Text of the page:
Huffing products in MN limited under new law proposal

A Minnesota family tragedy could prompt a new law to cut down on access materials for huffing.

FOX 9 introduced the story of Tommy Byers last August, about ten months after he passed away. Tommy’s mother says her life also ended when her son died from huffing 1, 1-difluoroethane — or DFE.

But she’s putting her pain on display in the hopes that nobody else will go through the same kind of suffering.

Tommy Byers had a big personality and a bigger group of friends in the restaurant industry. But the 34-year-old had a secret his parents would only uncover when he died in October 2022.

They found dozens of cans of compressed air scattered all over Tommy’s apartment.

"This is a parent's literally a parent's nightmare," said his mother, Katie O''Meara. "I wake up to this. I go to bed with this day after day, 24/7, nightmare for the rest of my life."

The aerosol duster product is designed for cleaning computers, but it contains DFE, which is toxic and can also provide a brief high.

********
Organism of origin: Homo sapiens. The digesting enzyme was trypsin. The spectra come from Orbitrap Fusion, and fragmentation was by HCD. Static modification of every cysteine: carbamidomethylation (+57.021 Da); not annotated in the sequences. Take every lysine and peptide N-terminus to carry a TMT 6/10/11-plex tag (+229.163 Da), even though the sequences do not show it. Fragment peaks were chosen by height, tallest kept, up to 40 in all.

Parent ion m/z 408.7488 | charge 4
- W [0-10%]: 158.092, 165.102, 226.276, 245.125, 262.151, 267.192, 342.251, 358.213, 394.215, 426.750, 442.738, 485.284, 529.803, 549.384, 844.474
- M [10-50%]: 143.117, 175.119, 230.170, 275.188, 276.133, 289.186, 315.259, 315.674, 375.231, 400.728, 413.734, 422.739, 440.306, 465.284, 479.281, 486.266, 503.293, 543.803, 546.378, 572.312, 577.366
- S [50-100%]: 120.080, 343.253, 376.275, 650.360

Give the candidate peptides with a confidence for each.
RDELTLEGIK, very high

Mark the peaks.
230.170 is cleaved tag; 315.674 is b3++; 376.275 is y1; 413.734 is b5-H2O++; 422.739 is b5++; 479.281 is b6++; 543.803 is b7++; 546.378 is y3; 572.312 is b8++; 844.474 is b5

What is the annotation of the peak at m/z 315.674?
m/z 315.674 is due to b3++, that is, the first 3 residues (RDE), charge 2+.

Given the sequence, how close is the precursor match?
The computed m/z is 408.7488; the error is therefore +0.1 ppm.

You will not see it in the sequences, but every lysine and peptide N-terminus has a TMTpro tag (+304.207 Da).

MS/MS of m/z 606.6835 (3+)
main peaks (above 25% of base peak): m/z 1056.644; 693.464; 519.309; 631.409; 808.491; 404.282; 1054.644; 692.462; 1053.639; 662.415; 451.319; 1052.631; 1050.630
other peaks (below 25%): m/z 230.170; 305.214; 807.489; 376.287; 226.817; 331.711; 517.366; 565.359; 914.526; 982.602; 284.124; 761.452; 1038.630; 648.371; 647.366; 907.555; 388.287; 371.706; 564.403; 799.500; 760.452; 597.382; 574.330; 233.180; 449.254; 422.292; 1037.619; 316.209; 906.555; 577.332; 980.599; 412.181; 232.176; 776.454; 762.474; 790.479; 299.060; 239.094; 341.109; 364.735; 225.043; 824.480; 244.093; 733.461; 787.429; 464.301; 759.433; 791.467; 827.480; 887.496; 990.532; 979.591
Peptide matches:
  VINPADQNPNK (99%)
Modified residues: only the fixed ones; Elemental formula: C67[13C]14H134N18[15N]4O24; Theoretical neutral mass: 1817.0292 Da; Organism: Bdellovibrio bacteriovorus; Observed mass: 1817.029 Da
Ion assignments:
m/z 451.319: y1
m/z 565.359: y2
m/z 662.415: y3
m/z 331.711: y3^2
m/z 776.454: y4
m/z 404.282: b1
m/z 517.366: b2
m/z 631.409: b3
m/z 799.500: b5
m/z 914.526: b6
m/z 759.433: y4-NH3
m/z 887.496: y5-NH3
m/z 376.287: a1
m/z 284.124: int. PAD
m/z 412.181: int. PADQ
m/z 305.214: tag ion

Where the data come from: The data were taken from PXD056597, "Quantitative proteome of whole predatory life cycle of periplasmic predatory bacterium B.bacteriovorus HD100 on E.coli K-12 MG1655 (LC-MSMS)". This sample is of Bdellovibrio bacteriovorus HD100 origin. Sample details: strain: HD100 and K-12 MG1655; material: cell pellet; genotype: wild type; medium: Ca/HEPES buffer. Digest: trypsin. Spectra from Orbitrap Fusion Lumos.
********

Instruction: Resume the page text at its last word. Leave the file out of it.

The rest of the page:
Rep. Heather Edelson wants to make it harder to get.

"I would say one life is too many," said Rep. Edelson (DFL-Edina). "But we're not talking about one life. We're talking about many."

The bill would force retailers to treat aerosol dusters similarly to Sudafed, while using a warning label on half the can and keeping the product behind the counter.

They could only sell it to people 21 and up and wouldn’t be allowed to sell more than three a day to a single person.

A similar bill failed in 2019, but Tommy’s mother says it’s her new life’s mission to get this one through.

"I can’t save Tommy now but I can help save other people’s children," O'Meara said. "We must pass this law."

The Minnesota Retail Association is neutral on the bill, but the Household Commercial Products Association opposes the restrictions.

If you have additional questions or know someone who is struggling with an addiction to products containing DFE, you may contact the Minnesota Poison Control System at 1-800-222-1222 or online at poison control's website here.